This course has been adjusted for remote participation in Semester 1, 2022.
This unit takes a detailed look at various engineering materials and the essential properties behind them. There is an emphasis towards energy-related properties and forming properties. Materials studied in detail include energy ceramics, ferrous metal systems, non-ferrous metal systems and polymers. Property-related topics include plasticity analysis for metal forming operations, electrochemical properties, electrical properties, dielectric properties, energy storage properties, thermoelectric properties and electrochromic properties. The lecture material is delivered through on-line techniques and weekly small group sessions combined with extensive laboratory components are used to facilitate the understanding of this material. Underpinning this course will be frequent contextualizing through the idea of nanostructuring of established engineering materials.
Upon successful completion, students will have the knowledge and skills to:On successful completion of this course, students should have the skills and knowledge to:
- Understand elastic and plastic deformation concepts as they apply to the plastic forming of metal sheets and polymers.
- Understand the principles and importance of tribological and corrosion behaviour of metals and polymers.
- Appreciate how a knowledge of electrochemical, mechanical and physical properties can be used to design engineering structures and devices.
- Identify and compare the basic electrical and dielectric properties of engineering ceramics and metals.
- Describe and utilize the concepts of thermoelctrical behaviour, piezoelectric behaviour and electrochromic behaviour through the study of engineering nanomaterials.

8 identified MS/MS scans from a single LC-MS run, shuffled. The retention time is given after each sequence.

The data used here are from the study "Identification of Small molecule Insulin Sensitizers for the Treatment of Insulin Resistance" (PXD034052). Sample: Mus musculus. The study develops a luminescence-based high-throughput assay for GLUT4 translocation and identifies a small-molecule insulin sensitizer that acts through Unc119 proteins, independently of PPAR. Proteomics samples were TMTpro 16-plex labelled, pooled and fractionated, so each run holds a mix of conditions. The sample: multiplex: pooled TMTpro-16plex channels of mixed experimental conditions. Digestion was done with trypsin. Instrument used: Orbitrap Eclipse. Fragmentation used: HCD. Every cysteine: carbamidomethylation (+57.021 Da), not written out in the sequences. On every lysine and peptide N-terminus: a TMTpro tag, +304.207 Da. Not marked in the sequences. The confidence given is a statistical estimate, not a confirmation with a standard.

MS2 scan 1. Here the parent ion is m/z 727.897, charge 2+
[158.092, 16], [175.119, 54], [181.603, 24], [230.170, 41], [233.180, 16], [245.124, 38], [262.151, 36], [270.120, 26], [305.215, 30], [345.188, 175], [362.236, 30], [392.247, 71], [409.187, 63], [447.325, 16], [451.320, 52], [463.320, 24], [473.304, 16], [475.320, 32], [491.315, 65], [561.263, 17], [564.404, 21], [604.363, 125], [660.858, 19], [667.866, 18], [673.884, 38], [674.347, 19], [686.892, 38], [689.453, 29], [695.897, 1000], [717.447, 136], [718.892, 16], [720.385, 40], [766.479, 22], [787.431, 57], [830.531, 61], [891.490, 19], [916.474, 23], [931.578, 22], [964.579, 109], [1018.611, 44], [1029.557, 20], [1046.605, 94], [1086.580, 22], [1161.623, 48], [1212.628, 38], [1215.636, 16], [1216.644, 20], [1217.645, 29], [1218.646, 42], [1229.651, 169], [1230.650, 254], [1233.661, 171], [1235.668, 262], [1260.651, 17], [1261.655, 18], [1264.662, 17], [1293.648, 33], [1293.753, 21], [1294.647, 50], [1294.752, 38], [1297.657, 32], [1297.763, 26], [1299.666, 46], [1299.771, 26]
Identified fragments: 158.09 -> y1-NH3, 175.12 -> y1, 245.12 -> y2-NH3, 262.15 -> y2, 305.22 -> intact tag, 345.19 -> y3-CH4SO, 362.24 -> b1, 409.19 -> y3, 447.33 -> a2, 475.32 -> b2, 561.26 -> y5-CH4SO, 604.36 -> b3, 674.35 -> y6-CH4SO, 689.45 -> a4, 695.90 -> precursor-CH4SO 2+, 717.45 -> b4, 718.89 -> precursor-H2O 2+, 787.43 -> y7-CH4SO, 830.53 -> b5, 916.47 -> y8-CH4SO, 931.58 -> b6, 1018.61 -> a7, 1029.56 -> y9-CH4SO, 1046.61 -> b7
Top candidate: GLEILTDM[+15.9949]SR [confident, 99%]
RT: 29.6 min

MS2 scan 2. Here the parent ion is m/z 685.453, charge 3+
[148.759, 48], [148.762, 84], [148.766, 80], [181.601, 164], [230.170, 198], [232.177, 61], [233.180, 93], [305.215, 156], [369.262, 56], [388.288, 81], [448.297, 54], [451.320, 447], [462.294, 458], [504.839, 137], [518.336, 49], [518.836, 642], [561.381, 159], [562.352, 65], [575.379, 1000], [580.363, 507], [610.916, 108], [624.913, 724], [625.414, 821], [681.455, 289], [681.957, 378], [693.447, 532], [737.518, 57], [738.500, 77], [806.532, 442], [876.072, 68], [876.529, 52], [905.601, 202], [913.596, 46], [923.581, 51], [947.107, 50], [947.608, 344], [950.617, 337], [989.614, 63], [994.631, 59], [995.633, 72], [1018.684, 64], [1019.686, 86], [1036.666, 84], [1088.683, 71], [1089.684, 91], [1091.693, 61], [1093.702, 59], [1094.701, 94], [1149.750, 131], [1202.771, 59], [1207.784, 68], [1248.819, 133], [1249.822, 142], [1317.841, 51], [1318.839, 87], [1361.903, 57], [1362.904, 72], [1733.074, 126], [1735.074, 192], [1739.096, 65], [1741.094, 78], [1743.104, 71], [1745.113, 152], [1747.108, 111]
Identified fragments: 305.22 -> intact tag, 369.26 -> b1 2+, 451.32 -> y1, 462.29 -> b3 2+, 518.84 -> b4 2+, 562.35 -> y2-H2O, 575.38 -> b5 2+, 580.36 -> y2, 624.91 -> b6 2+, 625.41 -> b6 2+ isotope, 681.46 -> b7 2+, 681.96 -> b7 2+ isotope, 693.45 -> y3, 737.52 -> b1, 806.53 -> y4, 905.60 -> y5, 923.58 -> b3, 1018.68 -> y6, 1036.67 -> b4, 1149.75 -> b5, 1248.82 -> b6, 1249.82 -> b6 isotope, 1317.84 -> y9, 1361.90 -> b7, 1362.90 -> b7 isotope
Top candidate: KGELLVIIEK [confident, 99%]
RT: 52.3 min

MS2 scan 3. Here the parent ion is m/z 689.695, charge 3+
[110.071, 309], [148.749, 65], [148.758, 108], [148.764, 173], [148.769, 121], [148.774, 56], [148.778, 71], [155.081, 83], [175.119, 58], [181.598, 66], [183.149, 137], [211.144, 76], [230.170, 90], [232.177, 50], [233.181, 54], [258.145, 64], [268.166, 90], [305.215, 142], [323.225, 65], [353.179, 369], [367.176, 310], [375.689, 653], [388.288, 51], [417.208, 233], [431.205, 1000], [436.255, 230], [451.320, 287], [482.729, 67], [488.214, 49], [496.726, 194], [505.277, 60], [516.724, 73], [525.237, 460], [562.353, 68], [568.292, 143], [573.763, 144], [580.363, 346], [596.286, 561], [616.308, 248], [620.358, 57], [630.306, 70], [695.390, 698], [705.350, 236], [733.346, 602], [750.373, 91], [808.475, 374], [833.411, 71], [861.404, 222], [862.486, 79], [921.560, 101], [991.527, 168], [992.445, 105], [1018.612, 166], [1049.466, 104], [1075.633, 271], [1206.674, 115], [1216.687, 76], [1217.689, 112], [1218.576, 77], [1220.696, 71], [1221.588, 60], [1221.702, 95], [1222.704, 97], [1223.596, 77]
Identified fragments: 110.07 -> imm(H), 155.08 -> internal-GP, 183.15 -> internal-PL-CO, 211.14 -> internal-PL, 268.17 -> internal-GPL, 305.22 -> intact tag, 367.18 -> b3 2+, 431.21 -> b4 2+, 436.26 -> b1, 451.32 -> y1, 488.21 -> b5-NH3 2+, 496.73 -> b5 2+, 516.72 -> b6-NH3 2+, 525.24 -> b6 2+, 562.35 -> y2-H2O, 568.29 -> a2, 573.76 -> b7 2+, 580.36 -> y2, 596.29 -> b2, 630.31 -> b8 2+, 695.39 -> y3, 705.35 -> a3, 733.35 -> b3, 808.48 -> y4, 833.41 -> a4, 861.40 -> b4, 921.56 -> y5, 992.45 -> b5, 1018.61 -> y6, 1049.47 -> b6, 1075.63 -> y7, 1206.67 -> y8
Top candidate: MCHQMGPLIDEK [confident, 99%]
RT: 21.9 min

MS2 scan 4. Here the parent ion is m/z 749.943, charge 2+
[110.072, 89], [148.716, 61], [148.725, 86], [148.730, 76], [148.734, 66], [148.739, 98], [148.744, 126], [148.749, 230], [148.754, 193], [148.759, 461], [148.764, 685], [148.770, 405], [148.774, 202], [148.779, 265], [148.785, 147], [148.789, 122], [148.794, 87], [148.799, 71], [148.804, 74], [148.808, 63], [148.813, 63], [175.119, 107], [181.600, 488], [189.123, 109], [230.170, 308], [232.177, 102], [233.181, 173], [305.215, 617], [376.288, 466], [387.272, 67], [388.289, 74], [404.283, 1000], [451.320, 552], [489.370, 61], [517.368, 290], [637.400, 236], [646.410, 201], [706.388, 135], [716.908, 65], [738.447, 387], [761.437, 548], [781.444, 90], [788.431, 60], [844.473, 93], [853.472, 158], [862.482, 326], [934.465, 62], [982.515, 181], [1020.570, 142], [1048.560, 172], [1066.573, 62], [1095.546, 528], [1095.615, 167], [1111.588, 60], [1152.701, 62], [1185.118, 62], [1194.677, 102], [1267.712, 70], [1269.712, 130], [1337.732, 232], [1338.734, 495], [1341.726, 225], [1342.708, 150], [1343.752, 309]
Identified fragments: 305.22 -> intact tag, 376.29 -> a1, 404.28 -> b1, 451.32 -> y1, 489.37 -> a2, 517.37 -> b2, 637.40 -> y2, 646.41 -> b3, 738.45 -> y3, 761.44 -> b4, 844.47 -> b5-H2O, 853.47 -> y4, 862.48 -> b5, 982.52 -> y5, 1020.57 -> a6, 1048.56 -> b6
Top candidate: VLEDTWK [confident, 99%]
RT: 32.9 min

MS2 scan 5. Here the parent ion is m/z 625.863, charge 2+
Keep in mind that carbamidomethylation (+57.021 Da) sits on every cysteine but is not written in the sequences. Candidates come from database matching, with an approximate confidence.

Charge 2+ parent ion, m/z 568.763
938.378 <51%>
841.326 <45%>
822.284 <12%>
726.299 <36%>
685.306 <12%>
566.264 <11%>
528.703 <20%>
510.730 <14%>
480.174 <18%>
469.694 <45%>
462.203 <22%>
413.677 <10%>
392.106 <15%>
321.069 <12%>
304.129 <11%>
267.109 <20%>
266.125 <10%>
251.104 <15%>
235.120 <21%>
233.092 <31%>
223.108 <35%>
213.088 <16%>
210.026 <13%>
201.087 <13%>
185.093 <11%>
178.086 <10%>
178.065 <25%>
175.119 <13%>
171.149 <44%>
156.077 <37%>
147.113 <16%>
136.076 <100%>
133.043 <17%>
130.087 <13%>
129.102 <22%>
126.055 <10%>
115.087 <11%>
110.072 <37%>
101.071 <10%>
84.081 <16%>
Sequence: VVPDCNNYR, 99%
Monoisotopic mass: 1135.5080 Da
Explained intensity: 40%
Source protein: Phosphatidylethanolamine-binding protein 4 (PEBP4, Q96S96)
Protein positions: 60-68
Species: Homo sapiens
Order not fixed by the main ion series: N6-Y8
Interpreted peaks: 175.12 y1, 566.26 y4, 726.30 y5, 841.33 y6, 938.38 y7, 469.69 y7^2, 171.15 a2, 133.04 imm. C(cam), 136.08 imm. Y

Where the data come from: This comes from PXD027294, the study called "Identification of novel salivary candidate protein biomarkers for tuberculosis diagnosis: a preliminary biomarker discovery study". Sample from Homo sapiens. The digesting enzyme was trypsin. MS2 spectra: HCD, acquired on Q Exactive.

- Identify and compare the processability and types of engineering polymers, ferrous alloys and non-ferrous alloys.
- Describe the basic principles and operating procedures relating to scanning electron microscopy, transmission electron microscopy and X-ray diffraction.
Professional Skills Mapping:
Mapping of Learning Outcomes to Assessment and Professional Competencies
- Quizzes (20%);
- Reports (35%);
- Tutorial Submissions (10%);
- Final Exam (35%)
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Workload30 contact hours + 40 non-contact hours
Requisite and Incompatibility
Prescribed TextsWilliam Smith, Javad Hashemi, Foundations of Materials Science and Engineering, 6th ed. by Mc-Graw Hill Education (2018)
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If you have been offered a Commonwealth supported place, your fees are set by the Australian Government for each course. At ANU 1 EFTSL is 48 units (normally 8 x 6-unit courses). More information about your student contribution amount for each course at Fees.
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- Unit value:
- 6 units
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